Sac natives grip the Grammys

From part-time hustling to full-time dreaming

The Stereotypes can’t stand still.

The Stereotypes can’t stand still.

Photo courtesy of The Stereotypes

The Stereotypes had no clue they’d be nominated for a Grammy this year, let alone three.

“Never give up,” says Jonathan Yip, producer and one fourth of the Stereotypes. “If we would’ve given up, we would have missed this by a year.”

Yip, Ray Romulus, Jeremy Reeves and Ray Charles McCullough II are the masterminds behind some of this year’s top radio bangers, and they’ve been on the road headed to this moment for more than 10 years. The musicians hail from different hometowns—Reeves and Yip from Sacramento, Romulus from New York, McCullough from the Bay Area—but their paths have crossed multiple times in Sac.

The group is now nominated in some heavy-hitting Grammy categories: Song of the Year and Best R&B Song for their work on Bruno Mars’ No. 1 Billboard song “That’s What I Like” and Producer of the Year for work with Bruno Mars, Sevyn Streeter, Iggy Azalea and other artists.

“It all feels so surreal,” Reeves says. “I’ve always felt like we were the underdog. … It feels really good to be recognized this highly.”

The Stereotypes have credits on Ne-Yo’s album Year of the Gentlemen, which got them a Grammy nomination for the first time in 2009, but this year is next-level big for the group.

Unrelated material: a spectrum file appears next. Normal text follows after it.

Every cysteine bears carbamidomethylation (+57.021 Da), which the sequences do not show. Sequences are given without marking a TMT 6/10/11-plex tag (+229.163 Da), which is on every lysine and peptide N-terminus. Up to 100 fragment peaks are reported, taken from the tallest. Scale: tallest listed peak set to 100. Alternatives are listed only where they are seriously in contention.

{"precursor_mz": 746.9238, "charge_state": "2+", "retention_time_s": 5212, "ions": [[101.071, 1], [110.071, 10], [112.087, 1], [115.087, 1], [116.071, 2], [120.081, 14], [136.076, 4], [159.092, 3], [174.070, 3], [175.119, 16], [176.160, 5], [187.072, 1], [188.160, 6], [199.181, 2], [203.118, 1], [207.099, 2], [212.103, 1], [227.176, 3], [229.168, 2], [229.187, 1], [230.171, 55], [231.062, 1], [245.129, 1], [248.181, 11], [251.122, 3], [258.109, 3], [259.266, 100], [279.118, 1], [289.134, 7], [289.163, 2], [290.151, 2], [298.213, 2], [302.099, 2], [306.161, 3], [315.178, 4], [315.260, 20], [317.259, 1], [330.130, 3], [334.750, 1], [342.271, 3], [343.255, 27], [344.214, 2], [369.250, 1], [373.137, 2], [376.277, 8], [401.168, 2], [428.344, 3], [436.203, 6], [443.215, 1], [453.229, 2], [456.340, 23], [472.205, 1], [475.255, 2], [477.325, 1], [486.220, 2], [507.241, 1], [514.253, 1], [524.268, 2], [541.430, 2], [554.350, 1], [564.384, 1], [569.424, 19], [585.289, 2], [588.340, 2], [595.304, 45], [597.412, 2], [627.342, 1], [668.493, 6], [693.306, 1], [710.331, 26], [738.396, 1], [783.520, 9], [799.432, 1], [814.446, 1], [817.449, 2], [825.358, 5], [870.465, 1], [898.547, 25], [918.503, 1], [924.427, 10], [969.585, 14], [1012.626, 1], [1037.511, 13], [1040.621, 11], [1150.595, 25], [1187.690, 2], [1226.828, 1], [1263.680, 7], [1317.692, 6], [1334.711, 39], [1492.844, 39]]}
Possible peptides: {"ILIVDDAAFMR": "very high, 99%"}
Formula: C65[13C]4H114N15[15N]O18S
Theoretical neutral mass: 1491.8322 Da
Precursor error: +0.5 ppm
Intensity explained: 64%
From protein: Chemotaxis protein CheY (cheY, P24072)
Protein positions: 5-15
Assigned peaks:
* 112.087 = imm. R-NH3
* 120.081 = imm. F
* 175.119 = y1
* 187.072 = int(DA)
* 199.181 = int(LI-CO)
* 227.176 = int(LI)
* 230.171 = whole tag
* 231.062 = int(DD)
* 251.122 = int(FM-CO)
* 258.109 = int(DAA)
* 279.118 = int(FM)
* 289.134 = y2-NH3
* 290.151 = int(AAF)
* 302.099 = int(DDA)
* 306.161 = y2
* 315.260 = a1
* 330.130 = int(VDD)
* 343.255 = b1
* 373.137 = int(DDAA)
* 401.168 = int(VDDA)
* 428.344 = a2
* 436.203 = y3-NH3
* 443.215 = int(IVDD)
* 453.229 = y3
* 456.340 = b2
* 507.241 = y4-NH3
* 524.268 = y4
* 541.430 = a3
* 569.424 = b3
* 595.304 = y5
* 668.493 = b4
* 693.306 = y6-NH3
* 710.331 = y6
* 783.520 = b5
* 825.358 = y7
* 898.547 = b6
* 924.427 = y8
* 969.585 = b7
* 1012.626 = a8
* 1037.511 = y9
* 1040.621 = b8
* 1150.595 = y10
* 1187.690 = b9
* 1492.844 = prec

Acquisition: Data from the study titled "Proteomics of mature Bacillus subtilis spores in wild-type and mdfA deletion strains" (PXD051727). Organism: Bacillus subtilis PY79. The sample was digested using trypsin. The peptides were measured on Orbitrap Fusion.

“We have been training for this moment,” Yip says. “This a marathon, not a sprint. We are trying to last.”

The Stereotypes, although seemingly new on the scene, have been in the game for a decade. Some of my favorite hits growing up have been sprinkled with the sauce of this eclectic group: songs like “Damaged” by Danity Kane have been blessed with the producing powers of the Stereotypes.

After finding success with their first few hits, their careers came to a crossroads, they say. The group suspected they were being taken advantage of, and this led them to part ways with their manager at the time. It left them looking for direction on the business side.

“We felt like, ’Are we going to be another casualty to the entertainment industry? Do we need to get jobs?’” Yip remembers. “It threw us into a career depression.”

But it wouldn’t make a great story without that good ol’ plot twist! The group decided to start studying the business elements of music while doing other projects in and out of Korea. To support themselves during their bounce-back, they got into K-pop—a move none of them expected to have any long-lasting effects on their careers. But it renewed their inspiration.

“Always know how to be a creative and run both sides of the game,” Reeves says. “Make your team strong. Don’t be afraid to get rid of the people who aren’t holding their weight,” he adds, chuckling to himself.

The Stereotypes stem from diverse backgrounds: Asian, Haitian, African-American, Samoan and Caucasian. Each person brings their own funky creativity to the table, giving representation to unheard voices.

Recently the group released a collaborative single with Pitbull, “Jungle,” featuring E-40 and Abraham Mateo. They also produced KYLE’s current single “Sunshine” featuring Miguel, which is the official song for ESPN’s 2017-2018 college basketball coverage.

This four-piece has no plans of slowing down any time soon.